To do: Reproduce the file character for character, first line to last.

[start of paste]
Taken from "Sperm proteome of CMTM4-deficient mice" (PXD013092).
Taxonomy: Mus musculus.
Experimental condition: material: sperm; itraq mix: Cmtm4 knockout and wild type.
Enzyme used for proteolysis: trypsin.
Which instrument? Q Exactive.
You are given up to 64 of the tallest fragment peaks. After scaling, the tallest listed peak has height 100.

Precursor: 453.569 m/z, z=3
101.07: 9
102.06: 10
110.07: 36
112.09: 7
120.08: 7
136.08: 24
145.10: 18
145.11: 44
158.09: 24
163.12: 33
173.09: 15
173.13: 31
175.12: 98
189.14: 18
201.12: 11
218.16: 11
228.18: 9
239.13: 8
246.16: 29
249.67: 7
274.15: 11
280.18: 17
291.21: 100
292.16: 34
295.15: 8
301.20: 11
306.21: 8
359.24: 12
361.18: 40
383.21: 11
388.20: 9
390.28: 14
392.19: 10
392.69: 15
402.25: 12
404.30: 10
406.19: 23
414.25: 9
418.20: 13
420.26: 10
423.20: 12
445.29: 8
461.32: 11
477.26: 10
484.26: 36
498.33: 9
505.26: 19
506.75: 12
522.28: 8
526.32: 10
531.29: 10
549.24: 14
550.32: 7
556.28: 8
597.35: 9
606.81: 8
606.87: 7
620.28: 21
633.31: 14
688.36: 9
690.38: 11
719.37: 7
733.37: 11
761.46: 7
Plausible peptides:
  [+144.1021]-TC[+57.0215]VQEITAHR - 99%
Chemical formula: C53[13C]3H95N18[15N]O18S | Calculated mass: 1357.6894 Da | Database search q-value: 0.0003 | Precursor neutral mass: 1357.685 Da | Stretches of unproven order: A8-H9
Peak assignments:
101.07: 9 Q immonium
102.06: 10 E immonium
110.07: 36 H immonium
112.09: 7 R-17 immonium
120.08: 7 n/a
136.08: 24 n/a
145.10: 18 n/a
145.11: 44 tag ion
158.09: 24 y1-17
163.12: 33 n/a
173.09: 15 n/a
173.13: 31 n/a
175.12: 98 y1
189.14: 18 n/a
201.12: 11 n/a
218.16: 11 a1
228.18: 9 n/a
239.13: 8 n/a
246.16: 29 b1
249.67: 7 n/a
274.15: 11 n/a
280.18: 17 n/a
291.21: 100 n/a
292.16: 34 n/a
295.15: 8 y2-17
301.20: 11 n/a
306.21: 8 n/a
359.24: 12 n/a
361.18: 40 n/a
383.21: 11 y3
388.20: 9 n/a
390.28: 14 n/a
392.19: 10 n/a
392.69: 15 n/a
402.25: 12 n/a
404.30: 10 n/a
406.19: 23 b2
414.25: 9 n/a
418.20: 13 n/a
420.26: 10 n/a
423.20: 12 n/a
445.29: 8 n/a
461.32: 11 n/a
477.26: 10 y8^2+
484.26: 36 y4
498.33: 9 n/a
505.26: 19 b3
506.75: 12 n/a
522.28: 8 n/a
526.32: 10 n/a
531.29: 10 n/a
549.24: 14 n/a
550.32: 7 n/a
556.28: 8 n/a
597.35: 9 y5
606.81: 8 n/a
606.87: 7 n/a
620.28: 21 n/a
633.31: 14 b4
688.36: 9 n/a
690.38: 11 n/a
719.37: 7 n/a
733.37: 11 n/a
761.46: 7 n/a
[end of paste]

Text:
Taken from "Sperm proteome of CMTM4-deficient mice" (PXD013092).
Taxonomy: Mus musculus.
Experimental condition: material: sperm; itraq mix: Cmtm4 knockout and wild type.
Enzyme used for proteolysis: trypsin.
Which instrument? Q Exactive.
You are given up to 64 of the tallest fragment peaks. After scaling, the tallest listed peak has height 100.

Precursor: 453.569 m/z, z=3
101.07: 9
102.06: 10
110.07: 36
112.09: 7
120.08: 7
136.08: 24
145.10: 18
145.11: 44
158.09: 24
163.12: 33
173.09: 15
173.13: 31
175.12: 98
189.14: 18
201.12: 11
218.16: 11
228.18: 9
239.13: 8
246.16: 29
249.67: 7
274.15: 11
280.18: 17
291.21: 100
292.16: 34
295.15: 8
301.20: 11
306.21: 8
359.24: 12
361.18: 40
383.21: 11
388.20: 9
390.28: 14
392.19: 10
392.69: 15
402.25: 12
404.30: 10
406.19: 23
414.25: 9
418.20: 13
420.26: 10
423.20: 12
445.29: 8
461.32: 11
477.26: 10
484.26: 36
498.33: 9
505.26: 19
506.75: 12
522.28: 8
526.32: 10
531.29: 10
549.24: 14
550.32: 7
556.28: 8
597.35: 9
606.81: 8
606.87: 7
620.28: 21
633.31: 14
688.36: 9
690.38: 11
719.37: 7
733.37: 11
761.46: 7
Plausible peptides:
  [+144.1021]-TC[+57.0215]VQEITAHR - 99%
Chemical formula: C53[13C]3H95N18[15N]O18S | Calculated mass: 1357.6894 Da | Database search q-value: 0.0003 | Precursor neutral mass: 1357.685 Da | Stretches of unproven order: A8-H9
Peak assignments:
101.07: 9 Q immonium
102.06: 10 E immonium
110.07: 36 H immonium
112.09: 7 R-17 immonium
120.08: 7 n/a
136.08: 24 n/a
145.10: 18 n/a
145.11: 44 tag ion
158.09: 24 y1-17
163.12: 33 n/a
173.09: 15 n/a
173.13: 31 n/a
175.12: 98 y1
189.14: 18 n/a
201.12: 11 n/a
218.16: 11 a1
228.18: 9 n/a
239.13: 8 n/a
246.16: 29 b1
249.67: 7 n/a
274.15: 11 n/a
280.18: 17 n/a
291.21: 100 n/a
292.16: 34 n/a
295.15: 8 y2-17
301.20: 11 n/a
306.21: 8 n/a
359.24: 12 n/a
361.18: 40 n/a
383.21: 11 y3
388.20: 9 n/a
390.28: 14 n/a
392.19: 10 n/a
392.69: 15 n/a
402.25: 12 n/a
404.30: 10 n/a
406.19: 23 b2
414.25: 9 n/a
418.20: 13 n/a
420.26: 10 n/a
423.20: 12 n/a
445.29: 8 n/a
461.32: 11 n/a
477.26: 10 y8^2+
484.26: 36 y4
498.33: 9 n/a
505.26: 19 b3
506.75: 12 n/a
522.28: 8 n/a
526.32: 10 n/a
531.29: 10 n/a
549.24: 14 n/a
550.32: 7 n/a
556.28: 8 n/a
597.35: 9 y5
606.81: 8 n/a
606.87: 7 n/a
620.28: 21 n/a
633.31: 14 b4
688.36: 9 n/a
690.38: 11 n/a
719.37: 7 n/a
733.37: 11 n/a
761.46: 7 n/a